In summary, everyday use is a short story told from Mamar’s point of view, she is described as a “big-boned woman with rough, man-working hands” (Walker, P. 1126). At the very start of the story, Mama awaits for the return visit of Dee, her eldest daughter.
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Mama and her younger daughter, Maggie, stands next to each other as they both hesitantly awaits the arrival of Dee. As they are waiting, the audience receives a taste of Mama’s life and her relationship with Dee. Apart from Mama and Maggie, we learn that Dee have always desired more than her family history or Mama could offer her. Dee is educated and is clearly intelligent and driven, we get the sense that her achievements have come at the cost of her mother and her younger sibling.
When Dee finally showed up at the scene, she was accompanied by a young man named Hakim-a-barber, whom Mama refers to as “Asalamalakim”. As soon as Dee showed up, it was clear that she was not the same person she is now then when she left, starting with the fact that she insisted on being called, Wangero rather than her original name, Dee. Both Dee and her boyfriend are more focused on getting artifacts than truly connecting and engaging with Mama and Maggie. They searched through Mamar’s belongings in hope of finding original pieces of old rural black life (history), a life and history that Dee has long ago divorced herself from. Dee continuously shoots insults at Mama and Maggie, indirect as casual chit-chat, directed at Mama and her sister. Dee demands on obtaining old quilts that are put away for Maggie. After Mamar’s endurance of Deer’s inappropriate insults, mama informs “Wangero” to take two other quilts not intended for Maggie and depart. Dee advices Maggie to make something of herself and mockingly direct at her Mama that she contains no understanding of her own heritage. Next, Dee and Hakim-a-barber got into their car and depart.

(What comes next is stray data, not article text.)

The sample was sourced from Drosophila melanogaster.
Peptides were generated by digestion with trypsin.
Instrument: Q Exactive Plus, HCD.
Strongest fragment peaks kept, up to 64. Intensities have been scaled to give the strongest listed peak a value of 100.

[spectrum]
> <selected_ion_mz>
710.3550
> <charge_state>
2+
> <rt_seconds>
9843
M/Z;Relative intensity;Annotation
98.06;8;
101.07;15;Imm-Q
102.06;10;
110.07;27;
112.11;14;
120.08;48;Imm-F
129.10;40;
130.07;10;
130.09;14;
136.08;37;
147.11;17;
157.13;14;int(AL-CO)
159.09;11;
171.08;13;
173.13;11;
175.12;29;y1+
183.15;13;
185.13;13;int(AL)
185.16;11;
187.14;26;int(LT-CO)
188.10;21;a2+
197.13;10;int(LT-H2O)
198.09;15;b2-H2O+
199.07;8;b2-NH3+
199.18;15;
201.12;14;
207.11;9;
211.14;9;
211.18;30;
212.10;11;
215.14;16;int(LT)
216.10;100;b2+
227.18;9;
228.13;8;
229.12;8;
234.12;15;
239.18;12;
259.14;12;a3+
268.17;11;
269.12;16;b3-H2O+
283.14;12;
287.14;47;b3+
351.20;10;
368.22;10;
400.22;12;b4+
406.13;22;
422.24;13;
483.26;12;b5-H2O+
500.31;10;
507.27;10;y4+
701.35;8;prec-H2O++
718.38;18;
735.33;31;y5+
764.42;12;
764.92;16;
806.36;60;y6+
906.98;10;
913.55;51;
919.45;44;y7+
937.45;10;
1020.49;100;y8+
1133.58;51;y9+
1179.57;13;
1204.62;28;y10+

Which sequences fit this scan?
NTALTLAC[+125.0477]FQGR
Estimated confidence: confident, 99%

In Everyday Use, Walker uses the possessions found in Mamar’s home that represent culture, heritage and tradition. Dee arrives to visit her mother and at her arrival, she saw her motherr’s house as a symbol of her childhood and background. Dee begins to notice her surroundings. The first thing she paid attention to was the benches. As she takes time to the admiration of the benches, Dee says, You can feel the rump prints (Walker 112). This scene from the story clearly conveys to the audience that the author intentionally put that sentence to tell the readers that the benches hold a history. In other words, the benches have been in home for many years. Therefore, the benches stand as a representation of the characters past and experiences.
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